Consumers’ Experience of Stigma
Mental illness can be considered one of the most apprehensive health issues in Australia as it has becoming increasingly obvious and deteriorated (Australian Institution of Health and Welfare 2010). According to Australian Bureau of Statistics (2008), in 2007, approximately 45.5% of total Australian people experienced a mental health problem over their lifetime, whereas 20% suffered symptoms of a mental health problem over one year. People who have been diagnosed with mental illness are among the most stigmatized, disregarded, discriminated, helpless, underprivileged and impuissant groups in Australian society (Overton & Medina 2008). To be specific, individuals with mental health problems are affiliated with twin challenges (Corrigan & Watson 2002). On the one hand, they are suffered by the symptoms and incapacity of disease itself (Corrigan & Watson 2002). On the other hand, they often cope with the stereotypes, prejudice, and discrimination that emerge from misunderstandings of this disease (Corrigan &Watson 2002). Negative conceptions and assumptions related to mental illness possibly as destructive as illness itself (Overton & Medina). Social stigma of mental illness remarkably restricts opportunities for individuals such as good housing, intimate relationship, and employment (Corrigan, Roe & Tsang 2011). More importantly, the mental illness stigma is one of the significant obstacles t o the speed of recovery and provision of care for people with this health problem (Sartorius 2007). The aim of this paper is to provide a comprehensive understanding of mental illness related stigma, and discuss the possible sources and consequences of stigma for individuals who experience mental health problems through an examination of, and references to a range of relevant literatures, along with consumers’ experiences. The term ‘stigma’ was initially generalized in sociology by Golffman (1963), who used it to refer to a characteristic that is extremely dishonoring, disgracing and decreases a entire and normal individual to a stained and disregarded one (Mental Health Council of Australia 2011). Contemporarily, stigma has been considered as the recognition of some identified people who have less worthy of respect than other people (Carr & Halpin 2002; Stuart, 2008). It is involuntary and often caused by a deficiency of understanding and fear (Carr & Halpin 2002). Stigma against individuals with a mental illness often consists incorrect and scathing representations of them as brutal, ridiculous and incapable, which can finally result in individuals having negative attitudes, behaviours and feelings of themselves (Overton & Medina 2008).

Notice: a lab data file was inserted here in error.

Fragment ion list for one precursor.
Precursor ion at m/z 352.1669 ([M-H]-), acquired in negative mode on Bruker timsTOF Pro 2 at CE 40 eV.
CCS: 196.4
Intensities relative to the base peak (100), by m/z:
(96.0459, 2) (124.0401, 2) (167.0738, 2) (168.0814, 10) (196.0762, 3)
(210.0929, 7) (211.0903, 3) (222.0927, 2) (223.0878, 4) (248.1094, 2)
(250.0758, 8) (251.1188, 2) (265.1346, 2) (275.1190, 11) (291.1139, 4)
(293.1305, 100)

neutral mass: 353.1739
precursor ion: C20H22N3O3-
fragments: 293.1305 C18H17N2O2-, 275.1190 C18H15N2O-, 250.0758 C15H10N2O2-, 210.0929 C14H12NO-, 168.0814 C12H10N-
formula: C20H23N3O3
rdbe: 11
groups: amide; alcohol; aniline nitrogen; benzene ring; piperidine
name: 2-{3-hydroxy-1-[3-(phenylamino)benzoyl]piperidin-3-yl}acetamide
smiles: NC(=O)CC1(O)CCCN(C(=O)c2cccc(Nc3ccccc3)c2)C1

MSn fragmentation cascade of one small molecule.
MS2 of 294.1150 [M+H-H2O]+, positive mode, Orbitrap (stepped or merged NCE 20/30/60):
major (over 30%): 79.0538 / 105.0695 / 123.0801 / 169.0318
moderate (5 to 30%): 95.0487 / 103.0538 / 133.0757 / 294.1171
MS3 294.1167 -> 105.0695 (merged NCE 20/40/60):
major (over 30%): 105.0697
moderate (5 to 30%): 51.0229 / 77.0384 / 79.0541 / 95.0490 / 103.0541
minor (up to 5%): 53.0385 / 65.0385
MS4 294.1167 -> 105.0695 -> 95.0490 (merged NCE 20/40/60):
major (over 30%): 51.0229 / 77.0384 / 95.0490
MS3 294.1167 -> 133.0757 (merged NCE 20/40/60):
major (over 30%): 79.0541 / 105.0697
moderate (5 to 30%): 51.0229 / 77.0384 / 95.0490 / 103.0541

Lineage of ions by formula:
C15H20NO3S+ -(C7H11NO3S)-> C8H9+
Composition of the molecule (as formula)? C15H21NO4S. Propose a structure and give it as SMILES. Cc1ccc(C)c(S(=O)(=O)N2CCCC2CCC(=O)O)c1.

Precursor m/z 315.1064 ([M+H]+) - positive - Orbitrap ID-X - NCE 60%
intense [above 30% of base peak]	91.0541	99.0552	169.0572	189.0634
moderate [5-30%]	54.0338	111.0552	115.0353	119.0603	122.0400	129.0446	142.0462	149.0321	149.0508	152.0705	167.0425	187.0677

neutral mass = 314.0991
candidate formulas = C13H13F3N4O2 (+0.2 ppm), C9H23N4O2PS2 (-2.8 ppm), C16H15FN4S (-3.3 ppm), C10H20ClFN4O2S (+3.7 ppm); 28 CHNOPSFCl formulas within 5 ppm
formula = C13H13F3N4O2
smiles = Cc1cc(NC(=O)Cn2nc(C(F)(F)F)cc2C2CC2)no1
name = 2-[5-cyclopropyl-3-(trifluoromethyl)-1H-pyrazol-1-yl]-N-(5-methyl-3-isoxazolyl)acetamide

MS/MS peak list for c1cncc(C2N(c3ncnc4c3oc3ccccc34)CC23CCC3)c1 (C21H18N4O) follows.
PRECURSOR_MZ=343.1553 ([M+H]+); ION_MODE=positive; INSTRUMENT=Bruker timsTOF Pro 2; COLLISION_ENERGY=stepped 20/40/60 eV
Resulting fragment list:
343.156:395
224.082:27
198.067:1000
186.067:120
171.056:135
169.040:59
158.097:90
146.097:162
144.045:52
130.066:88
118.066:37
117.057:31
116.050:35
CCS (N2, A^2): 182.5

There are several possible sources that severely develop and reinforce stigma on mental illness such as media, health professionals and members of ...